Nazareth O-line honors historic unit from football’s past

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LaGRANGE PARK — At the end of each practice, the Nazareth offensive linemen bring their hands in a circle for a quick chant at the count of three: “Hogs!”

But if you ask individual members of the all-senior unit, which has served as the backbone of the Roadrunners’ 2-0 start, none of them knows what the “Hogs” reference signifies. The chant was suggested by their coaches but never explained.

“I don’t know. It has something to do with being an offensive line,” left tackle Jack Shutack said.

The original Hogs blocked for the Washington Redskins in the 1980s: tackles Joe Jacoby and George Starke, guards Russ Grimm and Mark May and center Jeff Bostic. Nazareth’s current version of the Hogs are tackles Shutack and John Kilcommons, guards Mike Owens and Patrick Kilcommons and center John Brunory. The Kilcommons brothers are identical twins.

The team’s offense has invented a “Hug a Hog” ritual during games.

“When one of the skills guys scores a touchdown, it’s required that one of the first guys you have to go to is one of the fat kids and hug him,” Owens said.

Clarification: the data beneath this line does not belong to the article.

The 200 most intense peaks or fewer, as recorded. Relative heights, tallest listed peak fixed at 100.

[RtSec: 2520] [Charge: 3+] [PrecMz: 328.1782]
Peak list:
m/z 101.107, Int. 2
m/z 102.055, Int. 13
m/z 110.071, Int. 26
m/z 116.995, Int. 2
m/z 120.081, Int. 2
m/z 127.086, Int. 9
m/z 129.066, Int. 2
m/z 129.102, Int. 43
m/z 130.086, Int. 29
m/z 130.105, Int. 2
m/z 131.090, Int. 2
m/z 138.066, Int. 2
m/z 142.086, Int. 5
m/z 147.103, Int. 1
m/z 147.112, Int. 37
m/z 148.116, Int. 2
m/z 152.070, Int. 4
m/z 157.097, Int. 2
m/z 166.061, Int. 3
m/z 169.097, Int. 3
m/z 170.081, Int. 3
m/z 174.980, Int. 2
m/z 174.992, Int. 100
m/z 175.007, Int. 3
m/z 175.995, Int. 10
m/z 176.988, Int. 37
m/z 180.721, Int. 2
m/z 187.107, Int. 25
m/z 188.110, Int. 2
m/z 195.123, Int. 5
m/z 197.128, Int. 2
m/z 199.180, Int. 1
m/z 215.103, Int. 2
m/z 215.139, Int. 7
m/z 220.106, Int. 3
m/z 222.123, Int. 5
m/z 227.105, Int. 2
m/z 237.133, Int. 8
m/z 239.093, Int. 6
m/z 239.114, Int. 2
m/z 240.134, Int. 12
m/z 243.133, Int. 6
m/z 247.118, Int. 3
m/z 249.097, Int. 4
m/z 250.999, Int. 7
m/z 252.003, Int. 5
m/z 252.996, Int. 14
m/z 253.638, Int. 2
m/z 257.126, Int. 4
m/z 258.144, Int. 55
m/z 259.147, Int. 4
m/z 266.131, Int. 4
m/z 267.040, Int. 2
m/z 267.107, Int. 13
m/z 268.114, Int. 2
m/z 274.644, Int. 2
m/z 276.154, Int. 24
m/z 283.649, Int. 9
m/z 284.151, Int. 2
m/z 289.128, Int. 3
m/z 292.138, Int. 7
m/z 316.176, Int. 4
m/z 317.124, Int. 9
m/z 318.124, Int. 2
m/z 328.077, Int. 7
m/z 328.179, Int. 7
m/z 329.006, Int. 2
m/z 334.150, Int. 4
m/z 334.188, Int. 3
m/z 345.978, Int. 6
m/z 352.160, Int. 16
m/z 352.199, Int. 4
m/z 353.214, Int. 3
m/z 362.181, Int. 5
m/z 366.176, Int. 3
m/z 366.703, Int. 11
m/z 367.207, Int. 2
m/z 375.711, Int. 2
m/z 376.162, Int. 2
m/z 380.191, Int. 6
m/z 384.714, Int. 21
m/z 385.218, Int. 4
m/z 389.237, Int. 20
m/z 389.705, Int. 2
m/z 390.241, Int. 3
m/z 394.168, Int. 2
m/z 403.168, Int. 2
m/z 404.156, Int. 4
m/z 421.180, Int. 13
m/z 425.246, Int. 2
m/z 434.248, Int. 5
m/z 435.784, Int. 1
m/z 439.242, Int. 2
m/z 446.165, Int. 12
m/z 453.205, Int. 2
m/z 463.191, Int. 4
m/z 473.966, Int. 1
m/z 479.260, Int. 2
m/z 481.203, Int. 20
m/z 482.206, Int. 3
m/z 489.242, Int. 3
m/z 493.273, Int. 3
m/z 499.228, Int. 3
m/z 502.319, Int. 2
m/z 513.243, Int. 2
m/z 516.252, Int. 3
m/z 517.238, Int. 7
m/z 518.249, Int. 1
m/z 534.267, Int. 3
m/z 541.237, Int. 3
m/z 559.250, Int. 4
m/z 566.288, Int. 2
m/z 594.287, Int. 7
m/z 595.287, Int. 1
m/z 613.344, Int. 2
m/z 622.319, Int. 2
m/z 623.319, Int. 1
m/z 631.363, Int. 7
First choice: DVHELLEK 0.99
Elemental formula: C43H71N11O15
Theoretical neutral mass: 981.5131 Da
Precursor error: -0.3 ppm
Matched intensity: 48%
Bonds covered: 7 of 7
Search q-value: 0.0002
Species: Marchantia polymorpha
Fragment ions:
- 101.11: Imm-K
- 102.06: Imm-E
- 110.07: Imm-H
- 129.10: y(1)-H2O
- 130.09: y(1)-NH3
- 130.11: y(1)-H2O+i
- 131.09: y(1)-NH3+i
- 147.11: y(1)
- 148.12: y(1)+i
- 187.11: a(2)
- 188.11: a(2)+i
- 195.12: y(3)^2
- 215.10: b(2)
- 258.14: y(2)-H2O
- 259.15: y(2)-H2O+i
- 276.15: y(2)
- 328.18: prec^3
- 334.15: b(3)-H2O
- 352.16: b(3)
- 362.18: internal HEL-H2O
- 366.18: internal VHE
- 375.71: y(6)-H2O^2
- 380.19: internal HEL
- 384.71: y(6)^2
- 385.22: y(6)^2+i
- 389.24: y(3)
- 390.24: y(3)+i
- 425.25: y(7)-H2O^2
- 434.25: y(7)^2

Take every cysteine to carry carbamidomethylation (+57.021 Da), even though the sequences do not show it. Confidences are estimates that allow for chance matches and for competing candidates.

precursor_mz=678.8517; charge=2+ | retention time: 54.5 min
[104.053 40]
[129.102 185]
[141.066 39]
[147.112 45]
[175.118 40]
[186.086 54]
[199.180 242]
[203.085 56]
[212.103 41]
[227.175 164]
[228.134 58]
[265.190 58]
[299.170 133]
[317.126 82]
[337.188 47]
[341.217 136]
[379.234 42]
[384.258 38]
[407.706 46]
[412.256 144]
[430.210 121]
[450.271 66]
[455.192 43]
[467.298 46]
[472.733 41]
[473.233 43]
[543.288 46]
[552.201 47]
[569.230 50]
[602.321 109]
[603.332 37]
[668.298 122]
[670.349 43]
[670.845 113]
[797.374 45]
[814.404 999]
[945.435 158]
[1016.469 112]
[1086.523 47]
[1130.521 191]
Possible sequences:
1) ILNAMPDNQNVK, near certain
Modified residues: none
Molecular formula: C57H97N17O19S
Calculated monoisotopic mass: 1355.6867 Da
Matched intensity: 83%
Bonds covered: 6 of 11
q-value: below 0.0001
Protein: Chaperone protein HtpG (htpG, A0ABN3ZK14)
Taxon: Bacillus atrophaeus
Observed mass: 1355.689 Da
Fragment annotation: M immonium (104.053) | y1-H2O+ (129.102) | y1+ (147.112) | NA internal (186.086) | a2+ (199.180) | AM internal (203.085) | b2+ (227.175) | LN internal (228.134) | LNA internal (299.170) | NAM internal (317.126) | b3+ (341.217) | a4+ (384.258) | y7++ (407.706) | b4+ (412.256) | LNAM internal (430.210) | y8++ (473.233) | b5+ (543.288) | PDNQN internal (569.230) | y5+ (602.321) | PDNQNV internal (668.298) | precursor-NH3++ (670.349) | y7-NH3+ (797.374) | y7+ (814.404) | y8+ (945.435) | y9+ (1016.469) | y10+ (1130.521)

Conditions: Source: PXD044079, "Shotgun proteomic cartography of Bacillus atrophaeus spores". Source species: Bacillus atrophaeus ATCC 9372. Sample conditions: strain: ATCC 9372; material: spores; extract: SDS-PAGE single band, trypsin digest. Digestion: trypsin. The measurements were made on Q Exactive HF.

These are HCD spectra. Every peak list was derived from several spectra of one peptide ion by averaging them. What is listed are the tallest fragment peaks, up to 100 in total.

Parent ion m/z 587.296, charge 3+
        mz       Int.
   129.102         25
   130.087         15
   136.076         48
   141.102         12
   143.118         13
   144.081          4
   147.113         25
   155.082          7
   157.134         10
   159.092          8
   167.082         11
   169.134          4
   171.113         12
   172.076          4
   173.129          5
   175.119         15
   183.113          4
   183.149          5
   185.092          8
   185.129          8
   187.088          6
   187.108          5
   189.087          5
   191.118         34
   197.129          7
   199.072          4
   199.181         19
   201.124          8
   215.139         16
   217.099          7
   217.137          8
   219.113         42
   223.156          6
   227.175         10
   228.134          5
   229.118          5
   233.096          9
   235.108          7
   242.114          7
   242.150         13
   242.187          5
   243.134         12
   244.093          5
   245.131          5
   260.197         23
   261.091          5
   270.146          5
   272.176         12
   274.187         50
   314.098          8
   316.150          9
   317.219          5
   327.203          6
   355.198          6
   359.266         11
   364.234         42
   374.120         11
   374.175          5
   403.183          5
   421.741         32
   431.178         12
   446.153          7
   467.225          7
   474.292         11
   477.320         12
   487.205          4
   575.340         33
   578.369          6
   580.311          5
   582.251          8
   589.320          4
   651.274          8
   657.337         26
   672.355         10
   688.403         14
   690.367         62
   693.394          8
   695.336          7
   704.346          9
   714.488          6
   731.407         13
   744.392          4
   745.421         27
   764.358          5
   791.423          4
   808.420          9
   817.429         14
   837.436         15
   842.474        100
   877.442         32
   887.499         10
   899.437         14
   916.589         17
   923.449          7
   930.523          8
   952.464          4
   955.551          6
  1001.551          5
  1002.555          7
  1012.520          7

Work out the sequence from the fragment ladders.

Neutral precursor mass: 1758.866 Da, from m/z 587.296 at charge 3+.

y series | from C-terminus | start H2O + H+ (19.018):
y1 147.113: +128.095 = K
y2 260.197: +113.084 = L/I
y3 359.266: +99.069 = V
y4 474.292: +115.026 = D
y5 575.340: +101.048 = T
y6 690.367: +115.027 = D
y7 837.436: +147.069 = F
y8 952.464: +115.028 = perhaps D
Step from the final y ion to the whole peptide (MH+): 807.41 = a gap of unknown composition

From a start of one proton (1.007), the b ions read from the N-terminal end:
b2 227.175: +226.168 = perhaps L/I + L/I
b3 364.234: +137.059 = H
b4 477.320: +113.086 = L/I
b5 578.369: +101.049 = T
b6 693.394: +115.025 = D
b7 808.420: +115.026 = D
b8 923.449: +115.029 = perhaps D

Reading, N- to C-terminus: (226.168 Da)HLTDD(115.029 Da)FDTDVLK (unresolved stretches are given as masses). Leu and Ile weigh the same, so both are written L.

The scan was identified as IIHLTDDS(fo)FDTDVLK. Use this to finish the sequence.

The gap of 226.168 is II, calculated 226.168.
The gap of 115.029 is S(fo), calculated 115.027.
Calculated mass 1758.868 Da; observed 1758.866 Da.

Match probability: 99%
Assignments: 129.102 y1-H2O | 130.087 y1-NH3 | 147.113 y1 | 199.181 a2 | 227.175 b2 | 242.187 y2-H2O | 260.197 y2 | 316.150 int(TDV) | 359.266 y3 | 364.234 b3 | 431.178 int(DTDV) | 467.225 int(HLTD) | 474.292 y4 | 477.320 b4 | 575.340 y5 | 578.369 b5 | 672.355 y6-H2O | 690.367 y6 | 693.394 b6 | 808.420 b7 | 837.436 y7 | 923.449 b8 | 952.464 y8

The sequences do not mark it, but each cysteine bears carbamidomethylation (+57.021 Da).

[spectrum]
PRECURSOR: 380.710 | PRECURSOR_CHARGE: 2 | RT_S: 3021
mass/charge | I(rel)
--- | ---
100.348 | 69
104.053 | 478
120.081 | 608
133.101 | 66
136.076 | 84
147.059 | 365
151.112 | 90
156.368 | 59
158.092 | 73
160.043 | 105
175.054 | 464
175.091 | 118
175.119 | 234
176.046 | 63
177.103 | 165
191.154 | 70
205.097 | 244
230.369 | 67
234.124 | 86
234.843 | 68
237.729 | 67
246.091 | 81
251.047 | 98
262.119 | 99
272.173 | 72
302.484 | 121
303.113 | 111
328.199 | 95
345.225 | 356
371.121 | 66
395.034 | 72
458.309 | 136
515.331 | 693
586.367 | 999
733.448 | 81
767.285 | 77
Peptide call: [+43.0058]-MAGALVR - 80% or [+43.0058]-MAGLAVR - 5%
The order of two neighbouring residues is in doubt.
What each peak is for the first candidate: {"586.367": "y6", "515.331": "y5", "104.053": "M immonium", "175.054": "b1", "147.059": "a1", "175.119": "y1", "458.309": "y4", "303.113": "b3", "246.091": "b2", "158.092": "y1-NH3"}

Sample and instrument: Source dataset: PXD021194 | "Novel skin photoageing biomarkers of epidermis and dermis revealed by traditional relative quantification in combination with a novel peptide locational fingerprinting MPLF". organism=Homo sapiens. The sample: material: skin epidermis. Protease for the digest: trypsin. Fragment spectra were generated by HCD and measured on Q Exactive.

Owens said that ritual was borrowed from Alabama coach Nick Saban.

Like many offensive linemen, each of Nazareth’s four returning starters dreams of scoring a touchdown someday:

  • Left tackle Jack Shutack, 6-6, 290 pounds, from Western Springs: “I have definitely thought about that. It’s opening up a huge hole for a running back on the goal line. The linebacker comes in, fills the hole, kills the running back and the ball pops out right into me and I take it, hit a few guys into the end zone.”
  • Left guard Mike Owens, 6-4, 275, from Western Springs: “I have scored a touchdown [before as a fullback in sixth grade]. I used to be a defensive lineman. I started playing offensive linemen [here] when they needed O-linemen for my sophomore year. I do miss it (scoring). But I know offensive line is now my main role.”
  • Right guard Patrick Kilcommons, 6-3, 285, from Stickney: “I’d say it’s a wide receiver screen pass. He drops the ball right into my hands. This actually happened to me, but I caused an interception. I was so mad. It bounced off my hands and the [defensive] kid dove for it. That would be my dream: to catch it and run with it.”
  • Right tackle John Kilcommons, 6-4, 300, from Stickney: “I’d say if on a screen, the quarterback throws and it dings off a kid’s helmet and it went into an open space, and I caught it. I run all the way. I outrun everyone and maybe stiff-arm a kid into the ground.”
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